The portrait gallery of University of Iowa presidents is finally up to date.
Portraits of the three most recent UI leaders—Mary Sue Coleman, David Skorton, and Sally Mason—were unveiled during dedication ceremonies on Oct. 17, so that all 20 former presidents are now represented in the gallery on the fifth floor of the Main Library.
John Culshaw, Jack B. King University Librarian at Iowa, noticed when he took over his position in 2013 that the collection ended with Hunter Rawlings, who left Iowa to become president of Cornell University in 1995. Missing from the collection were Coleman, Skorton, and, eventually, Mason, who retired in 2015.
Culshaw says he worried the absence of the recent presidents could give the inaccurate impression that the university or UI Libraries didn’t care.
“I noticed we had this gallery of presidential portraits that just stopped,” Culshaw says. “I thought we needed to complete the collection because an important part of the Libraries’ mission is to preserve and share the history of the university. I also thought that we should be proud of the fact that we have two female presidents, whose portraits were missing.”
Culshaw started working not long afterwards with the Office of the President, the Center for Advancement, and President Emeritus Willard “Sandy” Boyd, to bring the gallery up to date. Coleman, Skorton, and Mason agreed to sit for portraits after some nudging by Boyd. Artists Ellen Cooper; Sergei Chernikov; and Maquoketa, Iowa, resident Rose Frantzen were commissioned to complete the works.
The history of Iowa’s presidential portrait collection has been something of a mystery, and few documents are available to fill in the gaps, says David McCartney, university archivist. The first known reference is in the June 1872 issue of The University Reporter, the student newspaper at the time. It announced that an effort was being made to create a gallery of the first seven presidents and that the university already had portraits of Oliver Spencer, the third president, and George Thacher, the seventh. The Reporter noted that Thacher’s portrait had been painted by an Iowa artist, “Mr. Henderson of Davenport,” and that the portrait of James Black, the fifth president, “should speedily be added.”
McCartney says the portraits were displayed at various parts of campus over time, sometimes together, sometimes in smaller groups or individually. The Iowa Memorial Union, President’s Residence, and Museum of Art were among the locations that once housed some or all of the portraits. They took up residence in their current Main Library gallery in 1972, moving from Old Capitol. Restoration and preservation were completed before the move, including a repair to third president Spencer’s portrait, which someone put a fist through, according to an Oct. 8, 1972, story in the Cedar Rapids Gazette.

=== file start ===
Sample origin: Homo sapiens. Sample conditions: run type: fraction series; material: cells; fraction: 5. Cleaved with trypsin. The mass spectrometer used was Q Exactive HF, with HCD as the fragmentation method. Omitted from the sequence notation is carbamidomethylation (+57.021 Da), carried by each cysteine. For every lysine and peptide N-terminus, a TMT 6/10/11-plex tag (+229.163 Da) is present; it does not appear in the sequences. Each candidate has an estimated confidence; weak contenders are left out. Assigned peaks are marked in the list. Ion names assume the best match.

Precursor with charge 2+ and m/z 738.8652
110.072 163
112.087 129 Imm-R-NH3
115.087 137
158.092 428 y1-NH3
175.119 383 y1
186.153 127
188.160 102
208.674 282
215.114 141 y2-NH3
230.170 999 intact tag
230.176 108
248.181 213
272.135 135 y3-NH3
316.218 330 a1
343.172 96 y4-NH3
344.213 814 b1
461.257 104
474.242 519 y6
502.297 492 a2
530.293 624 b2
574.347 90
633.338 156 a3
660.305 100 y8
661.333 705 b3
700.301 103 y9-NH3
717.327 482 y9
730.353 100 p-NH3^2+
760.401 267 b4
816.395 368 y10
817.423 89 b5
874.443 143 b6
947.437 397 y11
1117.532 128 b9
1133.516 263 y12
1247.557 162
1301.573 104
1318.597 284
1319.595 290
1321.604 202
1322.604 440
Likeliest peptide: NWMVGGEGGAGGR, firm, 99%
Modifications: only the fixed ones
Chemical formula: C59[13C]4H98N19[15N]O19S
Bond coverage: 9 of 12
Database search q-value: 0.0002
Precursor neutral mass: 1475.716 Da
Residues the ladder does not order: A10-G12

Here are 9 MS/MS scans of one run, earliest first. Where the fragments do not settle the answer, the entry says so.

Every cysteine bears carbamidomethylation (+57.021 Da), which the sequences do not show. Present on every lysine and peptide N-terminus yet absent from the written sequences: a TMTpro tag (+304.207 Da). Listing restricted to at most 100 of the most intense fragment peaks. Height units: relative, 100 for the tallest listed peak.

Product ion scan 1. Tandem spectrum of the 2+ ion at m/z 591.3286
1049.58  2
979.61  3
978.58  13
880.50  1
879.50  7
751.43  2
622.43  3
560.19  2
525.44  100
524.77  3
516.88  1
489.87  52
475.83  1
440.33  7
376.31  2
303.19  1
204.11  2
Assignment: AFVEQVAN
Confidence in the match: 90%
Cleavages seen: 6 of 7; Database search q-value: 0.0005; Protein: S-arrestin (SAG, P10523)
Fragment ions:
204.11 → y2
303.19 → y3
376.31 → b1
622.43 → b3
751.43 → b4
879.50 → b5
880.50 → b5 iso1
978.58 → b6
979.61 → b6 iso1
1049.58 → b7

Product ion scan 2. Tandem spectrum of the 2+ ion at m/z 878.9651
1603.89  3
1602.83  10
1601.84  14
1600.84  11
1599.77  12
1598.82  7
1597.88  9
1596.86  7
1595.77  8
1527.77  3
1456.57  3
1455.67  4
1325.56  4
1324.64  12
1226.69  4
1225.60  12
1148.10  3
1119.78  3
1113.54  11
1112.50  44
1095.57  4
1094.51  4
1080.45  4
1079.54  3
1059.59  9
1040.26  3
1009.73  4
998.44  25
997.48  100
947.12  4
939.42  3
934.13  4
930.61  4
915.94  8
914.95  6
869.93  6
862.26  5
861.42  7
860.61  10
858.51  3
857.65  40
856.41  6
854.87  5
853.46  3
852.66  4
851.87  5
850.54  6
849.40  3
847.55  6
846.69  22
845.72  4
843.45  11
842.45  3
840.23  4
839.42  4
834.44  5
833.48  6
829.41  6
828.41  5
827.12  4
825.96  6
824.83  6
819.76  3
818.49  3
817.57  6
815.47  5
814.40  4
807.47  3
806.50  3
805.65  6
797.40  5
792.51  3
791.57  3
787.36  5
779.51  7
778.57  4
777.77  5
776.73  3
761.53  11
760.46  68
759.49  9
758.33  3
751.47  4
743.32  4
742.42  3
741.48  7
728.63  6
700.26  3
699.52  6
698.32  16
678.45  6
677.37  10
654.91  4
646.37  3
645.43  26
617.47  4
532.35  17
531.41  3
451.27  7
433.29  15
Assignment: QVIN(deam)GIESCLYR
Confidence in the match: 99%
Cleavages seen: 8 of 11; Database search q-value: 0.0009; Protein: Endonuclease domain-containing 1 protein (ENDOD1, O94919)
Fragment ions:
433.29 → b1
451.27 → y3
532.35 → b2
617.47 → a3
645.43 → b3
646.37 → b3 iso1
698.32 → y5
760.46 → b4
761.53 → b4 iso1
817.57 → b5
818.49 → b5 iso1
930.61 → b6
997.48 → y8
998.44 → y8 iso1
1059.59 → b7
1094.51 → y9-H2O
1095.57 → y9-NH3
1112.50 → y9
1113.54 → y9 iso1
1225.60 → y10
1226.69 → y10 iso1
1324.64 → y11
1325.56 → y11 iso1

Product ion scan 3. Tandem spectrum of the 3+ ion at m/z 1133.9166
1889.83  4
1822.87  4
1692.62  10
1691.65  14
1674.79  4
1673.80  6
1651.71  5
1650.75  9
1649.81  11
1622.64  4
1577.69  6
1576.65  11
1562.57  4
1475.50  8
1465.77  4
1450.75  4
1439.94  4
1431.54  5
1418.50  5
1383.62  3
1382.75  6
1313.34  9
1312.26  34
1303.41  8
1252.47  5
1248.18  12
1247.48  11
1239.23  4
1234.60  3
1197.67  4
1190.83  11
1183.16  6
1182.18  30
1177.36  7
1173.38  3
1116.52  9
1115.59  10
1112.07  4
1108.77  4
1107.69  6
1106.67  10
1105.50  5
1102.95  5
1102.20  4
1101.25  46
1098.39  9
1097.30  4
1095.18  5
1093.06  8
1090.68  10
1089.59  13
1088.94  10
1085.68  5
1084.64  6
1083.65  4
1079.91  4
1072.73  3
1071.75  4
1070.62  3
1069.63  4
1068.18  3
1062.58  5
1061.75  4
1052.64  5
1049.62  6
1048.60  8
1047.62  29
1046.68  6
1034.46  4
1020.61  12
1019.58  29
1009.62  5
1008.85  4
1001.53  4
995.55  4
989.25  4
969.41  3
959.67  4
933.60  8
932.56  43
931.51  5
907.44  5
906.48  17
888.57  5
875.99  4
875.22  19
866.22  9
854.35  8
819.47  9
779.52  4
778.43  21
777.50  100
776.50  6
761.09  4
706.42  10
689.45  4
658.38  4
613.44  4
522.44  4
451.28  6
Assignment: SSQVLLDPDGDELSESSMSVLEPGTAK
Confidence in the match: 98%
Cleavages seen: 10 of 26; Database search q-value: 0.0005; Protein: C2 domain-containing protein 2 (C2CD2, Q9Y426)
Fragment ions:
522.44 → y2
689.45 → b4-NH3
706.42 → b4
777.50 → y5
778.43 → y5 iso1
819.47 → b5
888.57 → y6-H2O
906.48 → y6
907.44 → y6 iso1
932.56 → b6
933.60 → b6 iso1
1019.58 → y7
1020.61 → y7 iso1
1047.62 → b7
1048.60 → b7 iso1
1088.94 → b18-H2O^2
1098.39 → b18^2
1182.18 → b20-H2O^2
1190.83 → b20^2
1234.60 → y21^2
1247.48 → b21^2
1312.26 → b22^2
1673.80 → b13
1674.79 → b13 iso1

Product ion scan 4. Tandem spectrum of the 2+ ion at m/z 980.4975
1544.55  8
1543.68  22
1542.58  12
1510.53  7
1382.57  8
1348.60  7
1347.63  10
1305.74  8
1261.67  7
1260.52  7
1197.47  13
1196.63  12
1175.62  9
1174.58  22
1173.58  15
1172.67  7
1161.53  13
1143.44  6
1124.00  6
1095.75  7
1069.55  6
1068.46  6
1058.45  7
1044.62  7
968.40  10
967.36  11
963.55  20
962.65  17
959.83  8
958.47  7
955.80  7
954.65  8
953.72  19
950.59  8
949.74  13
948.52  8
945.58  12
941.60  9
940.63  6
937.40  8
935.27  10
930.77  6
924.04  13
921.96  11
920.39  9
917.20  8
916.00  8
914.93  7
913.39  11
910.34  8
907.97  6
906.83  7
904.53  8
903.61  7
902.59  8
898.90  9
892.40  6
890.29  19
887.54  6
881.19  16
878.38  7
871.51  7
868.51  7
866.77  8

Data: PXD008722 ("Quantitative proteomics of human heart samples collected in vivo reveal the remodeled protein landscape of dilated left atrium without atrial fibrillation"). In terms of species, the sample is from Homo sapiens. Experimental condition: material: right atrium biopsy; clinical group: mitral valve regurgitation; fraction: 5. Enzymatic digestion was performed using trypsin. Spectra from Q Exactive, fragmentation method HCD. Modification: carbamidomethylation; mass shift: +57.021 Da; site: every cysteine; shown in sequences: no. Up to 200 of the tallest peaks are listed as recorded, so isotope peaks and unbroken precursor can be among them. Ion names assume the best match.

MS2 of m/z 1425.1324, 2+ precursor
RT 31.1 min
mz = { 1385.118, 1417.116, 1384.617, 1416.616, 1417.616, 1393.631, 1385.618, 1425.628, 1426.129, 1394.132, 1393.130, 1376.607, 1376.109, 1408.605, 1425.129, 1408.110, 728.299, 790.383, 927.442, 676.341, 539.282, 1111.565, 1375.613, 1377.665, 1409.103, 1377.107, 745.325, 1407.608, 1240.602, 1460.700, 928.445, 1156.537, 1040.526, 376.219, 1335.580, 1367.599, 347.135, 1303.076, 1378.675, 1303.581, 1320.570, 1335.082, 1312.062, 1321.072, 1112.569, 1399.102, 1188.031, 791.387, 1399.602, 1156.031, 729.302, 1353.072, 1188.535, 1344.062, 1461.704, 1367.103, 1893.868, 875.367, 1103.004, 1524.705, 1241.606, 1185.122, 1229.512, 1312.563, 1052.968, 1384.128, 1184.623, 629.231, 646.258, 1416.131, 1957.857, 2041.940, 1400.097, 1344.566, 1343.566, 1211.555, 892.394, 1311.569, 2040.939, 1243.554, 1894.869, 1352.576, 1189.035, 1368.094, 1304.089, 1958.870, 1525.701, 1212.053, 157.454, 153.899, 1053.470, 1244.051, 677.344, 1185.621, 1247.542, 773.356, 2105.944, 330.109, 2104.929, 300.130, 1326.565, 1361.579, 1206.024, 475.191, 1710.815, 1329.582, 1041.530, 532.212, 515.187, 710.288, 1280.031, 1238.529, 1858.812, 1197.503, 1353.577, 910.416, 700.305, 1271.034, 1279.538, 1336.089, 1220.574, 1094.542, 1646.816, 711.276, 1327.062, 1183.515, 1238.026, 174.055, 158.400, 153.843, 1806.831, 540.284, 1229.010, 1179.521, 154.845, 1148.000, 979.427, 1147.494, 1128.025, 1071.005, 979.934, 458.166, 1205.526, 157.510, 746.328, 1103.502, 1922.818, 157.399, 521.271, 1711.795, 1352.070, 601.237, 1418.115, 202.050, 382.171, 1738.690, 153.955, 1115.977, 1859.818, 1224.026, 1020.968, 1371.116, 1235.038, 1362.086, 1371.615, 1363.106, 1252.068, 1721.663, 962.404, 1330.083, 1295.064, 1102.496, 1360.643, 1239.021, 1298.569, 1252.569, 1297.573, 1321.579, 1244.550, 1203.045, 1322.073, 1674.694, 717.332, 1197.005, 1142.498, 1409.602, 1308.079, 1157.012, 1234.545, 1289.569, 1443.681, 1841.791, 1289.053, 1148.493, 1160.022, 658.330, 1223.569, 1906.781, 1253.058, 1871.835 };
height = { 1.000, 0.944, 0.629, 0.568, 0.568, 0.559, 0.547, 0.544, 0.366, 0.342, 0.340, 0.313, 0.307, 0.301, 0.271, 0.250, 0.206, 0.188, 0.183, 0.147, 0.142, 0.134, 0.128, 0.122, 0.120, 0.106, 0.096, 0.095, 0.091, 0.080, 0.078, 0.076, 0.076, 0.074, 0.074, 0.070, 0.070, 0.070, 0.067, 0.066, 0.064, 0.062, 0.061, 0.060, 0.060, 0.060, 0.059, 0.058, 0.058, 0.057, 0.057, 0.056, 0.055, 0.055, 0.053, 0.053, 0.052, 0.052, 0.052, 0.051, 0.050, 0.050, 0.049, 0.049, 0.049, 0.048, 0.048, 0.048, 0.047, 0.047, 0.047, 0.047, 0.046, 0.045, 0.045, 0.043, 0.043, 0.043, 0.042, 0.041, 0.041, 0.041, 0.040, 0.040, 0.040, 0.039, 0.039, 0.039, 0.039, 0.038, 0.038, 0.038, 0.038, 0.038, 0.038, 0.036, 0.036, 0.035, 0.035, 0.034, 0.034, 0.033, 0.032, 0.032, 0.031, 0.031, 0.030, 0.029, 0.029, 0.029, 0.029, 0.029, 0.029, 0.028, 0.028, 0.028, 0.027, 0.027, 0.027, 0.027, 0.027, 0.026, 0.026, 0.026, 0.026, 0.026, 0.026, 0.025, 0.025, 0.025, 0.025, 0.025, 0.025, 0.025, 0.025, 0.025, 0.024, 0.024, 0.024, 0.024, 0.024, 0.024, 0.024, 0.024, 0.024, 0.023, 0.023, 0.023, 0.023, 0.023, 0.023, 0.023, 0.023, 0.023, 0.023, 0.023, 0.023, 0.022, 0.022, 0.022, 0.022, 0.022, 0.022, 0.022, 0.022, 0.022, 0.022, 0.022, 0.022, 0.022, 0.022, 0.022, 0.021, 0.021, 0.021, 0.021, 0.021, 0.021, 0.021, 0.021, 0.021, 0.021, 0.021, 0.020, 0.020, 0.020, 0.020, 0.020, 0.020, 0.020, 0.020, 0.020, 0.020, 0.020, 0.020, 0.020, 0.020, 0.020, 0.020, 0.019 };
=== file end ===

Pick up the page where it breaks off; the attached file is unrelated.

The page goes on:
The portraits are accompanied by plaques with short biographies of each president, describing their tenures, which Boyd says are just as important from a historical perspective because they put into context the issues each president faced. A former law professor, Boyd remembers the portrait gallery in the College of Law that features prominent law faculty and past deans that lacked any similar labels for many years, so he wrote some himself.
McCartney wrote the text that accompanies the new portraits as well as an introduction panel, with design help from Kalmia Strong in the School of Library and Information Science.
From a stylistic standpoint, most of the early portraits are traditional, gauzy works of presidents in sober, reflective poses befitting their position. But that changed with a portrait of Virgil Hancher so bright and lively that he looks like he’s going to reach out of the frame and shake your hand. McCartney says Hancher’s portrait, added after his retirement in 1964, ushered in a series of paintings more colorful, more dynamic, and often more abstract than the earlier works. In some cases, much more abstract. For instance, the portrait of Howard Bowen features skewed glasses and shadowing that looks like he has a black eye. Bowen was painted by James Lechay, a member of the UI art faculty at the time and a self-styled abstract impressionist whose work is now included in prominent collections at the Art Institute of Chicago, the Smithsonian Institute’s American Art Museum in Washington, D.C., and the U.S. State Department.
Culshaw says that while he’s pleased to bring the gallery up to date, he hopes it will be more than just a collection of paintings on a wall. He says he wants the portraits to engage students, and librarians are working with faculty members to develop ways of integrating the artwork into their classroom studies. An online resource guide for faculty to use the gallery as a teaching and research tool has been created.
“I hope that they inspire students to think about leadership and how they can succeed in higher education,” Culshaw says. “I’m hoping they’re more than just history and are a way to engage students.
The former presidents say they’re honored to be a part of an esteemed university tradition.
“The pictures capture something special about each of us,” says Mason. “People commented to me that they loved the portrait because I look so relaxed, which I probably never looked when I was here as president. Relaxed was not a mode we were in very much around here.”
“I'm deeply touched that Iowa is updating this presidential portrait gallery,” says Coleman “I know some universities do it but many don't, and so I am deeply grateful that Iowa is doing this and feel very honored to be part of it.”